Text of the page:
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I am a dual U.K/U.S citizen and wish to spend longer than ninety days on a ski trip in Norway this winter. For the purposes of the trip Brexit shouldn’t be relevant as there will no doubt be a significant grace period before any changes are implemented. What process do I need to go through to legally stay for 110 days, bearing in mind I will be traveling consistently and will have no particular residence address other than the AirBnB or hotel I will be in on any given night? Thank you for any advice you can offer.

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    No doubt, no doubt... Until the dust has settled, anything is possible :-( – jcaron Oct 20 '18 at 21:34
  • As things stand, Britain leaves on 29th March 2019. If no withdrawal arrangement is put in place before that (and that is perfectly possible) then it's anybody's guess what the situation will be on 30th March. It's far from clear what will happen even with a withdrawal agreement in place. – user79658 Oct 20 '18 at 21:38
  • "Citizens of UK do not need a residence permit, but must register with the police within three months." – Tomas By Oct 20 '18 at 21:44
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    I gather that, but presumably you would need an actual local residence to register with the local police? Otherwise what are you registering, that you’re in town for a night? – Rue Kennington Oct 20 '18 at 21:46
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    @CannonFodder: Not really relevant because the OP has freedom of movement. – Henning Makholm Oct 20 '18 at 21:58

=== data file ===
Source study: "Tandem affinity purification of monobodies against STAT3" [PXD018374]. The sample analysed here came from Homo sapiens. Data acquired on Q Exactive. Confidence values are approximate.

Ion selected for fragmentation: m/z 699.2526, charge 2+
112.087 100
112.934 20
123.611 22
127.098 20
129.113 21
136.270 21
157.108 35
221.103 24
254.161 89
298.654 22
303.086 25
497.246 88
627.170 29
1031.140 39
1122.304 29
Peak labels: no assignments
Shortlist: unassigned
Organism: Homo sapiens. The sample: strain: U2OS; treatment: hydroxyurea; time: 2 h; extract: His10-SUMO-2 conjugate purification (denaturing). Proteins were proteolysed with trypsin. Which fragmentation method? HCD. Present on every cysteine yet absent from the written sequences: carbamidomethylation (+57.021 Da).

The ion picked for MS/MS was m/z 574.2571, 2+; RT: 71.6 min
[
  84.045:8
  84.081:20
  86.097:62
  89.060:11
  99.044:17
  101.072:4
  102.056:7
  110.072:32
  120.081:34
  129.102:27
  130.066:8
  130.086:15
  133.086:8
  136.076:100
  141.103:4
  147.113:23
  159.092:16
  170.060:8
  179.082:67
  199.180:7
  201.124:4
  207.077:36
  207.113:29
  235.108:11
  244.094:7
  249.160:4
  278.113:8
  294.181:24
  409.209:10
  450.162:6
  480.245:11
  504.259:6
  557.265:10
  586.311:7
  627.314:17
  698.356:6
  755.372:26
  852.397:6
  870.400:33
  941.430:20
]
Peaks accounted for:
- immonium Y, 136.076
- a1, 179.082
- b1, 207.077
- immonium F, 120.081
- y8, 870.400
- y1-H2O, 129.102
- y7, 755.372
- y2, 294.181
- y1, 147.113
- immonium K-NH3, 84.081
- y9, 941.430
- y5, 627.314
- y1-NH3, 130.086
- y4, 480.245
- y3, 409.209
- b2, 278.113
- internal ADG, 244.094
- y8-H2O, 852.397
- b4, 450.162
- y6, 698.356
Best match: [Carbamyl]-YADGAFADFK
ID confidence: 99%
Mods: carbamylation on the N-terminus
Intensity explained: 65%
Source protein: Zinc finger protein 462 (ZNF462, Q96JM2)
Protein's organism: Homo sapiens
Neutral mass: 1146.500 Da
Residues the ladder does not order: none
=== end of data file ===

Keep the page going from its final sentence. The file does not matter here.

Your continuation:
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According to https://www.udi.no/en/word-definitions/registration-certificate-for-eueea-nationals/ you need to register with the police as an EEA national living in Norway for more than three months.

It says explicitly that you need to register only once, so presumably it will not be a problem that you move around within norway after having registered.

(The registration certificate is not a permit that can denied; it is just a receipt that documents you have told the police that, "I am going to be around").

  • Thank you!! This is wonderfully helpful as well as being wonderful news. – Rue Kennington Oct 20 '18 at 22:24
  • @RueKennington: Unfortunately it seems that what I wrote first is not true. I will edit the answer. – Henning Makholm Oct 20 '18 at 22:35
  • They cannot deny him the certificate but they can detain and deport him, no? (well, unlikely they will deport a UK citizen). – Tomas By Oct 20 '18 at 22:41
  • @TomasBy: Only if they have a particular reason to do so. The freedom of movement directive gives him an automatic right to reside in Norway; the only requirement is that he tells the authorities he's there (and satisifies the other conditions of the directive, in particular having health insurance). – Henning Makholm Oct 20 '18 at 22:43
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    Note that this is the situation as long as the UK is in the EU or EEA, or, presumably, during the expected but not yet confirmed transition period. If the UK exits the EU with a deal and without a transition period, then all bets are off. – jcaron Oct 22 '18 at 7:55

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